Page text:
For work writing, keep it plain. So they say.

"They" being every article or post about writing at work (the ones I've read).

They tell us: Use brief sentences, active of course.
They tell us: Use easy language, kill our darlings.
They tell us: Keep it simple. (They don't say the "stupid", but we feel it.)

But what if "too plain" rots your brain?

Neuroscientist Carmen Simon thinks we need more. She’s spent many years researching how people understand information and stay engaged with it. Here's what she said at the DX Summit 2018:

Sometimes we have been trained to treat our audiences psyches as being so fragile. It is okay to push a little bit, even though the brain is a cognitively lazy organ – there is just no easy way of saying it – at some point somebody has to jolt them out of their habituation. It is in your hands to do so because if we were to provide a formula for boredom or for disengagement it would be ability minus difficulty. As you investigate your audiences and your thinking there’s this level, the minute that you amp it just a little bit, where it's still doable but not frustrating, then you can have another entry point towards engagement. Don't treat them as having such fragile brains.

In the video, Simon’s talking about examples more visual than textual — complex tables, surprising images. (They’re offscreen, but I know what they are because I was lucky enough to see her give a similar talk in person.) But Simon extends this to simple and complex language too, in her book Impossible to Ignore. She does start by saying that simple syntax is generally best. But she goes on to say that sometimes disfluency – something surprising or complex – makes us pay better attention. Here, for example:

I remember a CEO from a technology company telling me that he would like his audience at the company’s annual user conference to remember the sentence “Create a culture of transparency.” While the syntax was simple, the words were not distinct enough, making the statement trite and predictable and giving the audience members the feeling they had seen it somewhere else before. Eyes and ears would brush right over it. If you Google “create a culture of transparency,” you get about 90 million hits. He modified the statement to “Use technology to speak your mind.” The syntax was still simple, but the dissonance created by an unexpected phrase (“speak your mind”) combined with “technology” commanded extra attention in a corporate context.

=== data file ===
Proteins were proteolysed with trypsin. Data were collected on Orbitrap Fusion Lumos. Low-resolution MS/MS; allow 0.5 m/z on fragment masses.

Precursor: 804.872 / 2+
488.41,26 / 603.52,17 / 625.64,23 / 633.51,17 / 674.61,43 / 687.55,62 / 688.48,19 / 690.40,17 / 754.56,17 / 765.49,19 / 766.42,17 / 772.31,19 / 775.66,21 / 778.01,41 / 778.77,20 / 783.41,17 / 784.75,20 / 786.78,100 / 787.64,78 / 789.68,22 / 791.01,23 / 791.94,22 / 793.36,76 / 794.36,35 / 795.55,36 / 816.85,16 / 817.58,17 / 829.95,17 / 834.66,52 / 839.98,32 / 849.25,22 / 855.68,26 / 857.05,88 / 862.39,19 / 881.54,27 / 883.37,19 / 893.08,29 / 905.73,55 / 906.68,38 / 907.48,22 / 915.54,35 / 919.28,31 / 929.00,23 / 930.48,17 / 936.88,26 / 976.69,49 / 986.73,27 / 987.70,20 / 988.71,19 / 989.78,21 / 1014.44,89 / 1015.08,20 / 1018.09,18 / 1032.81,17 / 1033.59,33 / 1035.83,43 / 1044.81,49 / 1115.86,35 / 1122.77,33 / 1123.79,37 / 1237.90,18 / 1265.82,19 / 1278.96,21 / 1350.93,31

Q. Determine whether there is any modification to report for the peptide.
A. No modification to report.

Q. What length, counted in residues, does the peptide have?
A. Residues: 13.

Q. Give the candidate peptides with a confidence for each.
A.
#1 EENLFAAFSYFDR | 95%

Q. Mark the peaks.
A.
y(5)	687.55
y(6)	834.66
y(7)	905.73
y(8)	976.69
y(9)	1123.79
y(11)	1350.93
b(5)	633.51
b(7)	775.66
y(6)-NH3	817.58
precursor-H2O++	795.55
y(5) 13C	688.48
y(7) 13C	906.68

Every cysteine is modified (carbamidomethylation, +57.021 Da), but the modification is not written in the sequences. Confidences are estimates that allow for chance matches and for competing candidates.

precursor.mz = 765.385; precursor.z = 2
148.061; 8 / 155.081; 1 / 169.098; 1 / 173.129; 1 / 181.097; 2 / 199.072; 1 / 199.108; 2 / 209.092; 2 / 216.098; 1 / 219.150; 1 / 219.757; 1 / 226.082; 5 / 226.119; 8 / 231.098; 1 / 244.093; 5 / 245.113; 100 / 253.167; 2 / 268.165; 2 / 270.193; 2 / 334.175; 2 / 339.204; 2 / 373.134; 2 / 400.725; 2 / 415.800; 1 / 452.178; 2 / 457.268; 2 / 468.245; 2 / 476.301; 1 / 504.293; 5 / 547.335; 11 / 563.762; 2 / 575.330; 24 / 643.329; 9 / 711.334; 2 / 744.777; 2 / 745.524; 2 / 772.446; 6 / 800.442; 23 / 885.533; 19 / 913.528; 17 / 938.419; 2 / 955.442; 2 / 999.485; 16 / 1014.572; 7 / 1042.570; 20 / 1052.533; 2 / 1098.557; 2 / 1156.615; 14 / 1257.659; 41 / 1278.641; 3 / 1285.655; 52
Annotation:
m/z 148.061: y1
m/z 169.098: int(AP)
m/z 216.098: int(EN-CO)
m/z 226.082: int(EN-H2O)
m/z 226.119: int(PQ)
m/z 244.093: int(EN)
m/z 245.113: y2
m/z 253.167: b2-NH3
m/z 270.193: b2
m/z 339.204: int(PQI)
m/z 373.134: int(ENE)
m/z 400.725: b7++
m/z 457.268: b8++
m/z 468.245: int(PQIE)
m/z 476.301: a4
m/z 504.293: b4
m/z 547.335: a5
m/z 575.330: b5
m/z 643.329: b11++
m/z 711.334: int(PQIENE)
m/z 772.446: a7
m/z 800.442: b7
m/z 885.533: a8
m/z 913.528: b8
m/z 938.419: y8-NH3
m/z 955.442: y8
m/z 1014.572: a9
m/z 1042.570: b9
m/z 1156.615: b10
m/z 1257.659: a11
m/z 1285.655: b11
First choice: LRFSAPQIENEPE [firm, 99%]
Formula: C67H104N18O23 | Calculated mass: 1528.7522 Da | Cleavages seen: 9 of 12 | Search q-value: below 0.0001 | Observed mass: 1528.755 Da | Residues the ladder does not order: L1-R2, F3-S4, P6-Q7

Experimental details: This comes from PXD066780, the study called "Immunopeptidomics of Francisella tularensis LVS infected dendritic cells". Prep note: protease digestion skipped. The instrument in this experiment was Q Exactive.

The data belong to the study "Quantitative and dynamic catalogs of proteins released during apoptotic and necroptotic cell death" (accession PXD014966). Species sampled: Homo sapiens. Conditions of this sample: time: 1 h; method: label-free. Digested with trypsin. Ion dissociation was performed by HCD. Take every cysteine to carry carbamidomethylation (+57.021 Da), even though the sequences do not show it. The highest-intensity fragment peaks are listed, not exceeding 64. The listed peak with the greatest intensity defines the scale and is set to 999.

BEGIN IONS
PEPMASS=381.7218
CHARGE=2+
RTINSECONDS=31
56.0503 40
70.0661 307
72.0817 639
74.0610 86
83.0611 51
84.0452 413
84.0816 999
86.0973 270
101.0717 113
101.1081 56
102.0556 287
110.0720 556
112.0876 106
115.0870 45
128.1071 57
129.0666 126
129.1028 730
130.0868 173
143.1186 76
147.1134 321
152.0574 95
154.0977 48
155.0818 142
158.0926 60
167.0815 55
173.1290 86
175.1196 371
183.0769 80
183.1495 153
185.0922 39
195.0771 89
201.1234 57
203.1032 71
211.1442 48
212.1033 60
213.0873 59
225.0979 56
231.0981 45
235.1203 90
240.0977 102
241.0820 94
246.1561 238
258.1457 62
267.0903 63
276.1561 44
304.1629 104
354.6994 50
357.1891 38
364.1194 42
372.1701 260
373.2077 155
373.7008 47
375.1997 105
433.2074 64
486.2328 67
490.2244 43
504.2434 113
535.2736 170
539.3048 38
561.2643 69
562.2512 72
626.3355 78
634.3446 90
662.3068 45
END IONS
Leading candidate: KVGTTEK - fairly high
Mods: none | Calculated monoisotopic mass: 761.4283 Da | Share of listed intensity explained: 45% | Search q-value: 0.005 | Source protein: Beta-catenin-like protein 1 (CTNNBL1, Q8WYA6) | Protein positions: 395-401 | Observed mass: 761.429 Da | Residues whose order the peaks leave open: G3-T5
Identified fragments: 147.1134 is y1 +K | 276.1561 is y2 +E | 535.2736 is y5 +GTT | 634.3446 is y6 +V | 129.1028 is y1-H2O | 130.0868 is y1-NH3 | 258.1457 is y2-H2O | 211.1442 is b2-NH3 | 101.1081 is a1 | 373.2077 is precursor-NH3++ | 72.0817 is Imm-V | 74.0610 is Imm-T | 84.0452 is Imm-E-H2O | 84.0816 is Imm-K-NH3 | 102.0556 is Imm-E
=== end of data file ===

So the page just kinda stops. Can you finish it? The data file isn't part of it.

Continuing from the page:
This kind of wordplay makes sense, but what if you don't write confidently? (Who really does?) The idea of more interesting writing is good, but what if we make mistakes (or people think we do?). Maybe CEOs and speakers can afford to push the envelope, but us mere managers and workers? Writing feels very exposed. Safer to stick to the guidebooks, surely, even risking our audience switching off? Somehow we sense our high school English teachers having stern words with our boss about our slipping standards.

But what would these grammar ghosts say to Shakespeare about his engaging rule-bending? Professor Joe Moran writes: